Answers to inference questions, on the other hand, will not be directly stated in the passage but instead implied by what the author explicitly states. For these questions, also underline text in the passage that supports the correct answer choice.
For detail questions, never bring in information from outside the passage; all of the information necessary to answer the question resides in the passage. Making assumptions will lead you to the wrong answer!
Question: It can reasonably be inferred that “the strong-minded” (orange font) was a term generally intended to
A. praise women who fight for their long-denied rights.
B. identify women who demonstrate intellectual skill.
C. criticize women who enter male-dominated professions.
D. condemn women who agitate for the vote for their sex.
The lines around the highlighted word show that “strong-minded” was used in a negative connotation with respect to women. Therefore, we can eliminate choices A and B. Answer choice C is about professions, which isn’t the focus of the passage. Therefore, the correct answer is D.
When it comes to vocabulary-in-context questions, never put words from the answer choices back into a paragraph to check which sounds the best - you will usually fall for the trap answer.
Question: As used in context, “rule” nearly refers to
A. a general guideline. Different from suppression. Eliminate
B. a controlling force. Controlling force is similar to a suppression. Keep.
C. an established habit. The habit cannot be a suppression by someone. Eliminate.
D. a procedural method. Again, different from our prediction. Eliminate.
The prediction I made was something like suppression.
For an answer choice to be correct, each and every word in that choice needs to be correct. Test makers are experts at creating answer choices that are similar to what you have read in the passage, but that insert one word that makes the entire answer choice wrong. Be on the lookout for such wordplay and misdirection.
Remember that any answer choice containing “extreme words” will be wrong. Therefore, if an answer choice includes words like none, every, all, etc., it can be eliminated.
If you see even a microscopically small error in an answer choice, eliminate it. Every single word of every correct answer choice must be correct.
The best way to explain this is through an example:
Question: Stanton uses the phrase “high carnival” (lines 18-19) mainly to emphasize what she sees as the
A. utter domination of women by men. What domination? Yes, the paragraph speaks of the domination of women by men
B. freewheeling spirit of the age. What freewheeling spirit of the age? The passage has a negative outlook on their current times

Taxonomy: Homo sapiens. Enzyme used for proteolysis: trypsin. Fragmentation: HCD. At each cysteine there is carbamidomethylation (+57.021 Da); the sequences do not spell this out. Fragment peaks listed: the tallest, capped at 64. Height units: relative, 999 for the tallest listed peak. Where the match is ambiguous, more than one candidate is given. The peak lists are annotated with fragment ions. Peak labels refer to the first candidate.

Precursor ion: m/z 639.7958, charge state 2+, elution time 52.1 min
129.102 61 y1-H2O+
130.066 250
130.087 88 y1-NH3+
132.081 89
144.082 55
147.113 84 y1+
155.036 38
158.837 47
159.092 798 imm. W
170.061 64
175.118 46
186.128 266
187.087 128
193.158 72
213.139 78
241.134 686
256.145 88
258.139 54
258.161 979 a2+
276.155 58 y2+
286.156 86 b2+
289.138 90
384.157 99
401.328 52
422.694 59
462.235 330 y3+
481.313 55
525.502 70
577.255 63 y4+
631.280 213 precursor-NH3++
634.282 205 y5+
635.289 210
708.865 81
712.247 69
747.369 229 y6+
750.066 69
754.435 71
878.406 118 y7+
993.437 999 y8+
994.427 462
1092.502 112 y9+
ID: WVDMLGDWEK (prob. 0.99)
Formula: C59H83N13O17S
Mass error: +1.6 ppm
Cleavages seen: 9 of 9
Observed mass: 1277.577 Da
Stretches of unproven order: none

C. scandalous decline in moral values. What scandalous decline? Out of scope for the paragraph - spoken later in the passage (See next point)
D. growing power of women in society. What growing power for women - the author is advocating for more power for women in society
Making assumptions will get you the wrong answer! Picking something that is probably true will also get you a wrong answer! For example, there may be a phrase in an answer choice that just doesn’t seem right to you. However, you let it slide because you doubt yourself. You think “maybe I just don’t fully understand the passage.” This kind of justification will destroy your SAT Reading Test score.
It’s important that you answer the question asked. There may be some answer choices that are true according to the passage, but are not relevant to the question at hand - like option C in the previous question.
The phrase “could be” indicates that you’re assuming or justifying a wrong answer as one that “could be” correct. Therefore, whenever you hear yourself saying, “could be,” you are falling into a trap.
Question: The sixth paragraph is primarily concerned with establishing a contrast between
A. men and women. This is a trap answer. The passage does compare men and women. However, this paragraph is not focused on comparing the two genders.
B. the spiritual world and the material world. The passage does not speak about spiritual matters.
C. bad men and good men. Easy to eliminate. Nothing about good or bad men is mentioned.
D. men and masculine traits. Stanton differentiates between men and masculine traits.
Each SAT Reading Test will have at least one set of paired passages. Each passage has a different author and a different point of view, but both will always revolve around the same basic idea or event.
A. Disagree about something
B. Agree on something, but don’t agree on its cause or effects
C. Talk about two different elements or angles of the same topic
Comparative questions, it is crucial to determine the relationship between the passages. The comparative questions will always explicitly ask you to identify the relationship between the passages. If you’ve already defined the relationship, you’ve essentially answered the question before you’ve even looked at it.
Also, you can play positive/negative when trying to answer these comparative questions. When the authors of the two passages disagree, most of the answers to relationship questions will be negative, and you can often automatically eliminate any positive or neutral answer just by reading the first word or two. Likewise, when the authors agree, most correct answers will be positive.